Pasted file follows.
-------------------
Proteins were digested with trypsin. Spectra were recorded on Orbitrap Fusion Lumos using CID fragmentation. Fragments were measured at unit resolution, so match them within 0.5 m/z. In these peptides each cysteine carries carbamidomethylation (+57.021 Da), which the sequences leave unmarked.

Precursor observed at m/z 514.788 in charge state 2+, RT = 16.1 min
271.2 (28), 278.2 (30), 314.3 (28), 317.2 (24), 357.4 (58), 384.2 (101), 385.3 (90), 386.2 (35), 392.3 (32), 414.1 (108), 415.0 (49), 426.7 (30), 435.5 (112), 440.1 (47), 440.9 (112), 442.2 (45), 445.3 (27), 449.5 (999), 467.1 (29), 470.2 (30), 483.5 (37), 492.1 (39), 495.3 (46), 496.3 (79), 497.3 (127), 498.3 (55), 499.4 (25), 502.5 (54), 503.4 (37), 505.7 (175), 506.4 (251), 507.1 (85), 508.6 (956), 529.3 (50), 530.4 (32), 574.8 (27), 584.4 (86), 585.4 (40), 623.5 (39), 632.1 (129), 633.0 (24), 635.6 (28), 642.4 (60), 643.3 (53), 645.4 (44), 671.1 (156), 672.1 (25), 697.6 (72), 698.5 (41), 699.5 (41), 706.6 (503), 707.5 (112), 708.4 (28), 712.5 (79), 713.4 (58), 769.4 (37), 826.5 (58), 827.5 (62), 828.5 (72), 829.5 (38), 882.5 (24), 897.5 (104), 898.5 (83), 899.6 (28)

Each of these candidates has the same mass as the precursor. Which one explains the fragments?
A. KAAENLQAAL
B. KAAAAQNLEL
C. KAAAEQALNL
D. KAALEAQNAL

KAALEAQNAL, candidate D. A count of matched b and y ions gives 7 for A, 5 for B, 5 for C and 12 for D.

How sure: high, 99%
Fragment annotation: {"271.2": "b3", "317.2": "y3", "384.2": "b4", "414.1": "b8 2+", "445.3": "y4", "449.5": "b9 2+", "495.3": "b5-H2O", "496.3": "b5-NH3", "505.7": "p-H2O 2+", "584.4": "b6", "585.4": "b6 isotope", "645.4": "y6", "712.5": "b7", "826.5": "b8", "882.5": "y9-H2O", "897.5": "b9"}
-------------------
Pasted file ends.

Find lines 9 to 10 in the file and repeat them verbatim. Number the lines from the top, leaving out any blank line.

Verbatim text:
KAALEAQNAL, candidate D. A count of matched b and y ions gives 7 for A, 5 for B, 5 for C and 12 for D.

How sure: high, 99%